2. Lego is not sacrosanct. It's okay to throw away the occasional piece of Lego. No one's ever putting those kits together again anyway.

3. Remember how many years you have a) recycled; b) carried your own canvas bags to the grocery store; and c) composted. You have earned a small, guilt-free spot in the landfill. There will be items that you simply can't recycle, freecycle or give to Good Will. Toss them into the trash and move on with your life.

And a quote that motivates me in this effort to simplify and clarify my surroundings:

"It is the main earthly business of a human being to make his home, and the immediate surroundings of his home, as symbolic and significant to his own imagination as he can."
                                                                     --G.K. Chesterton

Which is to say, to some degree I'm considering this decluttering campaign an art project.

Thursday, September 18, 2014

In Which We Declutter

My latest quilt top, sideways.

I am in the process of decluttering my life, which is to say my house. If you have read this blog for any amount of time, you are probably familiar with my attic and are aware that my attic is a problem. It's a large walk-in attic, and it takes twenty seconds to open the door and chuck something inside, thirty seconds to walk in and pretend you're storing something properly by piling it on top of something else.

My attic is filled with Legos and many, many empty Starwars Lego project boxes, lots of books, lots of archived manuscripts. My wrapping paper is stored in the attic along with the luggage, the board games, the Christmas decorations, the Halloween decorations, the linens that are used once a year, the boys' school papers and old toys. Magazines. Art supplies. Camping equipment. None of it remotely organized with the exception of the Christmas decor and the luggage.

And then there is the flotsam and jetsam. The phrase "flotsam and jetsam," let it be known, was originally defined as the odds and ends that floated up on shore after a shipwreck. This somehow seems appropriate.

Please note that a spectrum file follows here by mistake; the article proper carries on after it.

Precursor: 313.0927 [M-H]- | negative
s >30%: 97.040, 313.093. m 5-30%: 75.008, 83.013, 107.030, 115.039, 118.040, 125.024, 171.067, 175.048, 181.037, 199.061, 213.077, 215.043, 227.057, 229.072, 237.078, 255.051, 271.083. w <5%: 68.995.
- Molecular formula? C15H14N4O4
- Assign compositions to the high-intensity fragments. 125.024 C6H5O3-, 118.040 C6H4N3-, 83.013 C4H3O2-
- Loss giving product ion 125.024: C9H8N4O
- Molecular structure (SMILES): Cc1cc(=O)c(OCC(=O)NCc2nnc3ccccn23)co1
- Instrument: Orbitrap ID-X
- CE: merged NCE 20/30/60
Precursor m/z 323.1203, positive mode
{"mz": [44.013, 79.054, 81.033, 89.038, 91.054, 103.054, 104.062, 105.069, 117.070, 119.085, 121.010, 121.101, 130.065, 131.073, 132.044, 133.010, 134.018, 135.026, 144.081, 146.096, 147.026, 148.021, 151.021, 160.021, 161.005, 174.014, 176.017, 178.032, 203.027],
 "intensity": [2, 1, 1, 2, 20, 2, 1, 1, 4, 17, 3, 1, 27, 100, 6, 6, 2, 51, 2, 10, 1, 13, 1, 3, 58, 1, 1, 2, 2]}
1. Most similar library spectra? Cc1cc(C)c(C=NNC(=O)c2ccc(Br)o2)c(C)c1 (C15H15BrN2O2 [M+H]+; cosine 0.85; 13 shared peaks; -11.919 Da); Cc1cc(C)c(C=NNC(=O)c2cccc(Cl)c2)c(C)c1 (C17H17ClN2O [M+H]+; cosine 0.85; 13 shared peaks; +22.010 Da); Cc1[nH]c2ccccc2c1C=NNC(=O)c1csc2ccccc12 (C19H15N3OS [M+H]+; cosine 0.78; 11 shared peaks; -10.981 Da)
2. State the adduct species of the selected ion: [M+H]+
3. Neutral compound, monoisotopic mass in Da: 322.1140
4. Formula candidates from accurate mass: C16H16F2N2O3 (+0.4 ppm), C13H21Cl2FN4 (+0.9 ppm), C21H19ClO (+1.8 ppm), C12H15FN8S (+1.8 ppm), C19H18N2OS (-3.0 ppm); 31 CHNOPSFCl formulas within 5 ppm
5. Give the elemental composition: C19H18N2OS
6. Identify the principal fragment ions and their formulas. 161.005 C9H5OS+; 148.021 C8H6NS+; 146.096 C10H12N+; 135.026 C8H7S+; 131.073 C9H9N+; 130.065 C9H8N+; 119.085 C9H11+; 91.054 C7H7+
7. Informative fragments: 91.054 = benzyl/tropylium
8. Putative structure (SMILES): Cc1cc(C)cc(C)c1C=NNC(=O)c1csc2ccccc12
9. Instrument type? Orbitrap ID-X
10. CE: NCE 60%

It is the flotsam and jetsam that will break your heart.

Every year I make a little progress decluttering my attic, but I can never quite get there. This year, I've decided, will be different.

One thing that's making the process easier: Now that he's in sixth grade and almost twelve, Will has grown out of a lot of his toys, toys he might possibly have played with  a year ago but now don't interest him at all. So out they go. The good stuff goes to Good Will and the Rescue Mission, and the junkier stuff I freecycle with caveats.

There are also piles of books just right for a fourth or fifth grader, but as a sixth grader Will's looking for books about older kids, not younger ones. So I'm taking loads of paperbacks to the library and to the book bins for Our Fine School's spring used book sale.

Another thing I've figured out: Don't do the actual decluttering in the attic. It's way, way too overwhelming to stand in the middle of all the clutter and junk and try to go through it. No, the trick is to throw stuff in boxes and bring the boxes downstairs. When you have several boxes, you sit in front of the TV and stream "Friday Night Lights" or "Larkrise to Candleford" and start making piles. The piles are as follow:

1. Trash
2. Recycling
3. Freecycling
4. Keep

You must be ruthless when it comes to the "Keep" pile. If you keep it, you must have really, really good reason to keep it and a place to put it.

I personally love keeping cards and letters. Being ruthless, however, I've started asking myself the question, If I threw this away, would I remember that I had it in the first place? Nine times out of ten, the answer is no. Now, I keep letters from family members and dear friends, letters I might love to re-read twenty years from now, but I don't keep birthday cards my parents sent that just have "Love, Mom and Dad" written on the bottom. Greeting card humor or sentiment is rarely good enough to justify keeping a card.

The other benefit of bringing the boxes downstairs is that I can live with a cluttered attic, but I can't live with a cluttered living room. Clutter that's right in front of me is clutter that's got to go.

I'm very serious about tackling the Attic Decluttering Project this fall, so expect to hear more about it. Feel free to share your best decluttering tips. And don't laugh at the idea of me having an organized attic! Really, stop that laughing right now!